NASA Astronaut Retires After 42 Years

The longest serving astronaut in history, who flew twice to the moon and commanded the first space shuttle mission, has announced his retirement after 42 years at NASA.

John W. Young (search), 74, announced Tuesday his plans to leave the space agency on Dec. 31.

Young was the first human to fly in space six times and the only astronaut to pilot four different spacecraft. He flew in the Gemini, Apollo and space shuttle programs.

"John's tenacity and dedication are matched only by his humility," said NASA Administrator Sean O'Keefe (search). "He's never sought fame and often goes out of his way to avoid the limelight."

Young joined NASA in 1962. His first mission was in 1965 as a pilot of the first manned flight of the Gemini program. He went on to command the Gemini 10 in 1966, followed by his orbit of the moon in the Apollo Command Module (search) in 1969.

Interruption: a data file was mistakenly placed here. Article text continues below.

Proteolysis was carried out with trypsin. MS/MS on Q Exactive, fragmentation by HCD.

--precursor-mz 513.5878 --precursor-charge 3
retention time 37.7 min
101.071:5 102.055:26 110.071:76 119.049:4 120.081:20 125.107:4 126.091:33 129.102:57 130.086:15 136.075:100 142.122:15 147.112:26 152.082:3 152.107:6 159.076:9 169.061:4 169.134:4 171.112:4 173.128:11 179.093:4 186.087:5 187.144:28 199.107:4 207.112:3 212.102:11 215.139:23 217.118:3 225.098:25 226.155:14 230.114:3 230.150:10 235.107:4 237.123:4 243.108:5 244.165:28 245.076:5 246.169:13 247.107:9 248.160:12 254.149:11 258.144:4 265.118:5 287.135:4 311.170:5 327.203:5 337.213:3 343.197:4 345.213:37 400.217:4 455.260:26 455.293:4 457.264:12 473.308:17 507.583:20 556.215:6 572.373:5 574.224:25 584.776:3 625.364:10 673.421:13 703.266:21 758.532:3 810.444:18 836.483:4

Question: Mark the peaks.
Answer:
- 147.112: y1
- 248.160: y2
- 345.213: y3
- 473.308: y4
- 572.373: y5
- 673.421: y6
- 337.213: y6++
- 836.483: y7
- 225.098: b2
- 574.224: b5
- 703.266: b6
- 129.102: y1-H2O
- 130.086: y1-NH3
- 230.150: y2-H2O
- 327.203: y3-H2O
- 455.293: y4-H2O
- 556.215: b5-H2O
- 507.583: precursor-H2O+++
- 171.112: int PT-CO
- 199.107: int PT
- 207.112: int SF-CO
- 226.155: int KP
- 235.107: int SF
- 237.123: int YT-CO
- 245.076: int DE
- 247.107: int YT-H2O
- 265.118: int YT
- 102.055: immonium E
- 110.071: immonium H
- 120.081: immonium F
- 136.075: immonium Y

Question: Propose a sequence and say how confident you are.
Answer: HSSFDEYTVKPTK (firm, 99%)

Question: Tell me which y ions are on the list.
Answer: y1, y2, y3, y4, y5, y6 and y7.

Young went back to the moon in 1972, when he and another astronaut collected more than 200 pounds of lunar samples.

"John has an incredible engineering mind, and he sets the gold standard when it comes to asking the really tough questions," said William Readdy, NASA's associate administrator for space operations. "When he talks, everybody listens."

In 1981, Young commanded Columbia during the first space shuttle mission. His final space mission came in 1983, when he again commanded Columbia.

"John Young has no equal in his service to our country and to humanity's quest for space," said Jefferson D. Howell Jr., director of the Johnson Space Center (search), where Young was an associate director for eight years. "He is the astronaut's astronaut, a hero among heroes who fly in space."